The Federal Housing Finance Agency engaged in a little back-patting yesterday for improved HARP figures, which they say are a direct result of their changes to the system to allow for more underwater borrowers to take advantage of low refinancing rates. The truth is a little murkier.
|By: David Dayen Friday July 13, 2012 1:43 pm|
The reason I initially contacted Rep. Brad Miller today was to discuss an issue that has come into vogue this week as a potential solution to the housing crisis. San Bernardino County is considering a partnership with Mortgage Resolution Partners on a scheme that would condemn underwater mortgages through the process of eminent domain, and then refinance those mortgages with the borrower. If it works, this would save the individual borrowers tens of thousands, if not hundreds of thousands, of dollars and remove the vulnerability of being underwater; provide an economic stimulus to struggling municipalities; and provide MRP with a tidy profit on the new mortgage, after buying the old mortgage at a large discount through eminent domain.
|By: David Dayen Wednesday July 4, 2012 7:08 am|
The International Monetary Fund has explicitly called for principal reductions for underwater borrowers to deleverage individual balance sheets and jumpstart a soft recovery.
|By: David Dayen Monday June 18, 2012 1:00 pm|
The Wall Street Journal gets around to noticing that the latest version of HARP, the Home Affordable Refinance Program, has been manipulated by the leading mortgage servicers to trap their borrowers. And they add a bit of a twist. Because servicers set the fees from closings on refinances, this trapping of their borrowers also happens to be quite lucrative.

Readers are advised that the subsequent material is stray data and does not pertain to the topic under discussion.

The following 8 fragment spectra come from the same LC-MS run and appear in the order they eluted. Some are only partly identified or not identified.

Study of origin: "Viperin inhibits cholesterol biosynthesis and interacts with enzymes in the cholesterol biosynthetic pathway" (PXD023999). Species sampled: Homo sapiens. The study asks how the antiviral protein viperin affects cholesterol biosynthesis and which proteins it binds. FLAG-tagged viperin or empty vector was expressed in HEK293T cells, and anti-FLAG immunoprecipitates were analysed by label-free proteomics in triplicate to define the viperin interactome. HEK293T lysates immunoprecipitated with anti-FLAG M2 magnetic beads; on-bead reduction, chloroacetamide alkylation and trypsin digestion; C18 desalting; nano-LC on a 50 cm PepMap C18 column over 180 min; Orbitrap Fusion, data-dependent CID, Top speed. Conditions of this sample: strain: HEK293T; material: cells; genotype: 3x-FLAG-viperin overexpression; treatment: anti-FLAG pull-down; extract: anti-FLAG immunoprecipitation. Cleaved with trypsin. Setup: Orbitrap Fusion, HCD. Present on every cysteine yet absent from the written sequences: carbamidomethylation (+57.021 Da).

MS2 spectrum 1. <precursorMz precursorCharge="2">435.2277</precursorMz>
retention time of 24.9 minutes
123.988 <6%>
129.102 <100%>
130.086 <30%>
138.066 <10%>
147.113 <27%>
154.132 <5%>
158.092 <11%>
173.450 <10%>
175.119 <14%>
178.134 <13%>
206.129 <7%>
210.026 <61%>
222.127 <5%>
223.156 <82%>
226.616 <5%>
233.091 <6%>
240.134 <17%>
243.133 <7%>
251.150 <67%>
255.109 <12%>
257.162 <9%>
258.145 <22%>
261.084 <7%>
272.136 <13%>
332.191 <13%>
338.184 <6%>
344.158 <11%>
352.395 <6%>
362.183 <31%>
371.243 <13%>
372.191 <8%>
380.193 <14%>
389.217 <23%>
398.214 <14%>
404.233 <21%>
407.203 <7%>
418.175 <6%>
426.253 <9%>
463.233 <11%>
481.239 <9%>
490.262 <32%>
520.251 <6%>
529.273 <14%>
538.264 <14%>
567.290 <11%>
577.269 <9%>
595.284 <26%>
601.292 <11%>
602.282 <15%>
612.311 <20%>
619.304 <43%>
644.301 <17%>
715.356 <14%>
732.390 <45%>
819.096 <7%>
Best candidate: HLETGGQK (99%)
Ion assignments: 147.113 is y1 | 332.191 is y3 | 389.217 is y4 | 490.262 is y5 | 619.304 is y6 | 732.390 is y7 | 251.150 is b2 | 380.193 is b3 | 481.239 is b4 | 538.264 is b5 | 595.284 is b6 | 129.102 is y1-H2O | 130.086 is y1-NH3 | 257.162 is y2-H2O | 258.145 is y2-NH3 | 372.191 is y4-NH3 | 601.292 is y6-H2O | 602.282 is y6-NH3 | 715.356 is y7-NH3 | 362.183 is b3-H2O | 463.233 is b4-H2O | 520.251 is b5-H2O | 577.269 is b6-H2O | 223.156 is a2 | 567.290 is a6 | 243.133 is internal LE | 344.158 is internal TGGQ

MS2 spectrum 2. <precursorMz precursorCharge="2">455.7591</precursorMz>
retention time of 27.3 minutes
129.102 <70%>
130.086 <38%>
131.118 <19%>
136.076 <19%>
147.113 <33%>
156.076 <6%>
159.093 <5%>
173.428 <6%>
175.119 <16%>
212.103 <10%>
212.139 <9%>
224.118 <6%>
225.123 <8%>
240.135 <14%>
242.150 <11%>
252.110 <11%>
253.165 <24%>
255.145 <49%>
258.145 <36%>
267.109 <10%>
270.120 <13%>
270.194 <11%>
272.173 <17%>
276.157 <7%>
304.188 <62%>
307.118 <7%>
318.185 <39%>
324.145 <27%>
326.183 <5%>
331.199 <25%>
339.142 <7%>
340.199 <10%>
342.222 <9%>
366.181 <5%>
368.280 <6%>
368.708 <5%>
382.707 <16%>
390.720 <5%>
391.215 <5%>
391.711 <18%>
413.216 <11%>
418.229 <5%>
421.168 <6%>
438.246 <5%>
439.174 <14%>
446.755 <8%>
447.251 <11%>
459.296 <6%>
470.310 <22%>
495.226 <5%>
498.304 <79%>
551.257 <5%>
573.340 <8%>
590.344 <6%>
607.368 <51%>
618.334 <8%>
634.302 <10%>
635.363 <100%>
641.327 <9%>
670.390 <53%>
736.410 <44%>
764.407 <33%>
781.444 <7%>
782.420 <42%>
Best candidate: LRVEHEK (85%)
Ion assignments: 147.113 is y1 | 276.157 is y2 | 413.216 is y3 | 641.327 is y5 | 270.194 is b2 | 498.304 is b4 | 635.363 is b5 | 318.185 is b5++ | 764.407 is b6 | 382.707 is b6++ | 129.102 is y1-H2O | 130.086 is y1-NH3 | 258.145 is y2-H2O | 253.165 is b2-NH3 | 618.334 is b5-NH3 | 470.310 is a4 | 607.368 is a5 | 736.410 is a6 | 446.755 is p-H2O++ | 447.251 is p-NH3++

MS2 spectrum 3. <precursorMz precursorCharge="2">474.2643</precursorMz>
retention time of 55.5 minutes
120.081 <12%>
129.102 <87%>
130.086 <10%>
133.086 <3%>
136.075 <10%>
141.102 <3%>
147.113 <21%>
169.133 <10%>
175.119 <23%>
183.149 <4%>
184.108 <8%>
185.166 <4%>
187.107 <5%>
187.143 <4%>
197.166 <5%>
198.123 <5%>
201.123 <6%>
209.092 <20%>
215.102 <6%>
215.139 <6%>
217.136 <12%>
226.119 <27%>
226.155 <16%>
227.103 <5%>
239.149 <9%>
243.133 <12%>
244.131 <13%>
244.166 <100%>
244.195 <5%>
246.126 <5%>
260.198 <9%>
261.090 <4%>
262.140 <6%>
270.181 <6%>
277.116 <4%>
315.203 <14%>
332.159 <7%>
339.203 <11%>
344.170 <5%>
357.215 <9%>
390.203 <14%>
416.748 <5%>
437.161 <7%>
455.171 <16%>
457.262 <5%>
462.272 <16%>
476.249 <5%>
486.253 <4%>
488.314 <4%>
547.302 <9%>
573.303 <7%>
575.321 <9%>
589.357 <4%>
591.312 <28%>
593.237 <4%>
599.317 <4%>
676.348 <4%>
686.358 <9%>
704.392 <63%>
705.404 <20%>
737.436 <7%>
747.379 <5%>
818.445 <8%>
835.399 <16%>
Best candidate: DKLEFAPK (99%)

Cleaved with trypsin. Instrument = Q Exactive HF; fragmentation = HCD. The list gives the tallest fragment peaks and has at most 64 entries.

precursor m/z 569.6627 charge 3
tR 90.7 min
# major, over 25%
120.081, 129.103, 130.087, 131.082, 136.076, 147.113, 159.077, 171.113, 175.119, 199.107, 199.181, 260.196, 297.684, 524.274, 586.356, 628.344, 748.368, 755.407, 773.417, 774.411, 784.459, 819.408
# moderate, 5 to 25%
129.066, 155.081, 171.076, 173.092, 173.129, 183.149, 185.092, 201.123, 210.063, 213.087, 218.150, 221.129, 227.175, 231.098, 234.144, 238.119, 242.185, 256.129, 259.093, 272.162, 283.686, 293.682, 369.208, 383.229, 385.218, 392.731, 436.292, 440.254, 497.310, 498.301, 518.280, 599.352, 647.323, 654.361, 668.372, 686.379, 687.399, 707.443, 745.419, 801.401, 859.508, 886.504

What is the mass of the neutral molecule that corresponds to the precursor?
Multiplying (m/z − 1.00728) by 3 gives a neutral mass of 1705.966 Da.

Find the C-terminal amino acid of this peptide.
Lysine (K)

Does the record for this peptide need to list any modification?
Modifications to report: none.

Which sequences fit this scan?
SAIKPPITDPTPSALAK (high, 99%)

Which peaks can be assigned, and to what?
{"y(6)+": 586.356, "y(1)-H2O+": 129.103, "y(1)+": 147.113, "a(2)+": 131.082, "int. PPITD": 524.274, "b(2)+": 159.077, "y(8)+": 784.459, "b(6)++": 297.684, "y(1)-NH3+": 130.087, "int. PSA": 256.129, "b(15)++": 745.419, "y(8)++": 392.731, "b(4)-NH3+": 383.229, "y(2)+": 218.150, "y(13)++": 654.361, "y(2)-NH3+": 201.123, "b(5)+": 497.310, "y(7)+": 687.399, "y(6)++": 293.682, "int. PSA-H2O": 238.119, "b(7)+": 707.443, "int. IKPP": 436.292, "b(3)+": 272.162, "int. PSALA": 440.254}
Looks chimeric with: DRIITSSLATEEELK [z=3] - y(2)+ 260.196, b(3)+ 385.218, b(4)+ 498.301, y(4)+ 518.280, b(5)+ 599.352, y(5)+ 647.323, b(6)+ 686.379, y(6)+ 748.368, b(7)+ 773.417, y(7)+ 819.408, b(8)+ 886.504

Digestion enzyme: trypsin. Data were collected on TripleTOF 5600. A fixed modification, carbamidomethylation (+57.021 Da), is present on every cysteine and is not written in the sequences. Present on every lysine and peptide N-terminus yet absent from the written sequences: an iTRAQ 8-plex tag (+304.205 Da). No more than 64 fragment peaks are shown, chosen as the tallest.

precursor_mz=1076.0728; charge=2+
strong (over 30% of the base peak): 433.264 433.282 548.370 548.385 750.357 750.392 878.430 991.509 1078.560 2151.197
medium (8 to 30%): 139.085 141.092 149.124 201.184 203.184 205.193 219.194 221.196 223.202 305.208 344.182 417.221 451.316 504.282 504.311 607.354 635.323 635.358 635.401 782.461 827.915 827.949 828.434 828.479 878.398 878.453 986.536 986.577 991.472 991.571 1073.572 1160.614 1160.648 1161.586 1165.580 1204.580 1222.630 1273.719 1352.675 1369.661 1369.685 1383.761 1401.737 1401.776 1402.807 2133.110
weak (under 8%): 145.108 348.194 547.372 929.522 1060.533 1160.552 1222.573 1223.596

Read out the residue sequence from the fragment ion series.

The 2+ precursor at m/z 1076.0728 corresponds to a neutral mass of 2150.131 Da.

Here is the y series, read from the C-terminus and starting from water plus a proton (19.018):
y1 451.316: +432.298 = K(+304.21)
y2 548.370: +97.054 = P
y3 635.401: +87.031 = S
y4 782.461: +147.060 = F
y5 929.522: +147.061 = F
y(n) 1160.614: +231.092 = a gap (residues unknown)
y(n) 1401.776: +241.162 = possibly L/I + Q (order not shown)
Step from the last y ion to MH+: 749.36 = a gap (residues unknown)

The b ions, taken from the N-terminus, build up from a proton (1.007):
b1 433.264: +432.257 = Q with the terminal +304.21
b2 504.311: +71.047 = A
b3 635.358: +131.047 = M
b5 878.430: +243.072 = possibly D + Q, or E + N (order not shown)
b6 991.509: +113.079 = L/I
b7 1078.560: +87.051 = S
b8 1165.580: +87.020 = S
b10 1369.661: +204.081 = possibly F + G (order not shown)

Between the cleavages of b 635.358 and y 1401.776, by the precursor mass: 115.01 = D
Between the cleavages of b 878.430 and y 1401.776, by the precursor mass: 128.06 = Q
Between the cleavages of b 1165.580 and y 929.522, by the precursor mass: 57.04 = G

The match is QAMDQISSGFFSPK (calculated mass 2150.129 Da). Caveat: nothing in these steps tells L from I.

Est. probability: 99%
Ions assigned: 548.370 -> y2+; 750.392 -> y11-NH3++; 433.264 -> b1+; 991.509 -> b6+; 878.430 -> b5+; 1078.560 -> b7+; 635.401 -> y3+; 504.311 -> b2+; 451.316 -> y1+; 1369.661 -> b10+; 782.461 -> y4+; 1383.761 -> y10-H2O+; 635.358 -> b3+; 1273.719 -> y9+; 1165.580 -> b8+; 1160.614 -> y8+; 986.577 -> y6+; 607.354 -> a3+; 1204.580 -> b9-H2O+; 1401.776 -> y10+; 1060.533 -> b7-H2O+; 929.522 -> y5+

|By: David Dayen Wednesday May 30, 2012 10:00 am|
A group of over 50 House Democrats are calling out the Obama Administration for their management of the HARP 2.0 program. In a letter to Treasury Secretary Timothy Geithner and Acting Director of the Federal Housing Finance Agency Ed DeMarco, the Democrats point to data showing that the new version of HARP, designed to steer more refinancing to underwater borrowers, simply isn’t meeting those goals.
|By: David Dayen Monday May 21, 2012 9:40 am|
When Ally Financial’s mortgage unit Residential Capital filed for bankruptcy last week, I had an inkling it would spell trouble for the foreclosure fraud settlement the parent company signed with state and federal regulators. How would individuals get loan modifications in the midst of a bankruptcy proceeding? Now it looks like they won’t.
|By: David Dayen Sunday May 13, 2012 7:00 pm|
The design of HARP 2.0 has artificially profited banks at the expense of homeowners. The banks, in a very strange and apparently coordinated manner, have unilaterally decided that they will only perform HARP refis for underwater borrowers on the loans they already service. This eliminates competition for those loans. And the immediate effect of that is higher costs for underwater borrowers, who are trapped and cannot get a refi with anyone but their old servicer. So the servicers raise the interest rates they offer on the refi. In some documented cases, the closing costs, which are almost entirely profit for the bank, are higher than the savings on the refinance.
|By: David Dayen Tuesday May 8, 2012 12:00 pm|
Perhaps showing concern about the softening economic forecasts of recent months, President Obama has provided a to-do list for Congress that would, in his words, “create jobs and help restore middle class security.” The to-do list includes several ideas from the American Jobs Act and subsequent legislation proposals announced in recent months, but there’s a curious omission.
|By: David Dayen Wednesday April 18, 2012 7:32 am|
The Mortgage Bankers Association reports a decrease in mortgage purchase activity last week, but an increase in refinancing activity, led by the new version of HARP. No surprise, since banks are using HARP on their own loans to capture much of the interest spread during the refinancing.
|By: David Dayen Friday April 13, 2012 6:30 pm|
Wells Fargo and JPMorgan Chase, showing no ill effects from a foreclosure fraud settlement that was supposed to penalize them for fraudulent misconduct, both announced robust earnings gains today. Matt Stoller has a good look inside the numbers. But I was intrigued by the fact that both banks attributed stronger mortgage lending numbers for their earnings gains.